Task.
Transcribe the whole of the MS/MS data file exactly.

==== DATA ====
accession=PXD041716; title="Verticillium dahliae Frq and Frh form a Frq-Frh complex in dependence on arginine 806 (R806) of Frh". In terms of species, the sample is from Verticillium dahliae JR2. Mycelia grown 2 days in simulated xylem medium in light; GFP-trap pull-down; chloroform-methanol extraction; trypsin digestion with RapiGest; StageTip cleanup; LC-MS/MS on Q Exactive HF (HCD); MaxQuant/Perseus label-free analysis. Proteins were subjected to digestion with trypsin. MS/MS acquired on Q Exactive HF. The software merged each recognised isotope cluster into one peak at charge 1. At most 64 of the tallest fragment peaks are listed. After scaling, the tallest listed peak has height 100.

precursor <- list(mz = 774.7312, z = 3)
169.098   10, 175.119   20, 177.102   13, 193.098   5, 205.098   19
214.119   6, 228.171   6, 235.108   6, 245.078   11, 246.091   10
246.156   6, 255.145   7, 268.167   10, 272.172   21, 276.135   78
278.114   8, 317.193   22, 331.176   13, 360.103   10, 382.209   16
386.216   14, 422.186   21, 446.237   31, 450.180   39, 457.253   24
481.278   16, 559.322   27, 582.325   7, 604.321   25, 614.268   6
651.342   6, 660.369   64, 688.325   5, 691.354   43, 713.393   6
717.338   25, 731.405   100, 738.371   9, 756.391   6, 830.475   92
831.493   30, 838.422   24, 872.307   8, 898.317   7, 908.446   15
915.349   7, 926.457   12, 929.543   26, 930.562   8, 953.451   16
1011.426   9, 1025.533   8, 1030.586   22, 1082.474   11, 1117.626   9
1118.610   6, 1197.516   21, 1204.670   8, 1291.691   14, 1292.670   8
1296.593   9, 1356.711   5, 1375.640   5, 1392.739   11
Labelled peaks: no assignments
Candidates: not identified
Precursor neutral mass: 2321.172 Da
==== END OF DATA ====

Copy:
accession=PXD041716; title="Verticillium dahliae Frq and Frh form a Frq-Frh complex in dependence on arginine 806 (R806) of Frh". In terms of species, the sample is from Verticillium dahliae JR2. Mycelia grown 2 days in simulated xylem medium in light; GFP-trap pull-down; chloroform-methanol extraction; trypsin digestion with RapiGest; StageTip cleanup; LC-MS/MS on Q Exactive HF (HCD); MaxQuant/Perseus label-free analysis. Proteins were subjected to digestion with trypsin. MS/MS acquired on Q Exactive HF. The software merged each recognised isotope cluster into one peak at charge 1. At most 64 of the tallest fragment peaks are listed. After scaling, the tallest listed peak has height 100.

precursor <- list(mz = 774.7312, z = 3)
169.098   10, 175.119   20, 177.102   13, 193.098   5, 205.098   19
214.119   6, 228.171   6, 235.108   6, 245.078   11, 246.091   10
246.156   6, 255.145   7, 268.167   10, 272.172   21, 276.135   78
278.114   8, 317.193   22, 331.176   13, 360.103   10, 382.209   16
386.216   14, 422.186   21, 446.237   31, 450.180   39, 457.253   24
481.278   16, 559.322   27, 582.325   7, 604.321   25, 614.268   6
651.342   6, 660.369   64, 688.325   5, 691.354   43, 713.393   6
717.338   25, 731.405   100, 738.371   9, 756.391   6, 830.475   92
831.493   30, 838.422   24, 872.307   8, 898.317   7, 908.446   15
915.349   7, 926.457   12, 929.543   26, 930.562   8, 953.451   16
1011.426   9, 1025.533   8, 1030.586   22, 1082.474   11, 1117.626   9
1118.610   6, 1197.516   21, 1204.670   8, 1291.691   14, 1292.670   8
1296.593   9, 1356.711   5, 1375.640   5, 1392.739   11
Labelled peaks: no assignments
Candidates: not identified
Precursor neutral mass: 2321.172 Da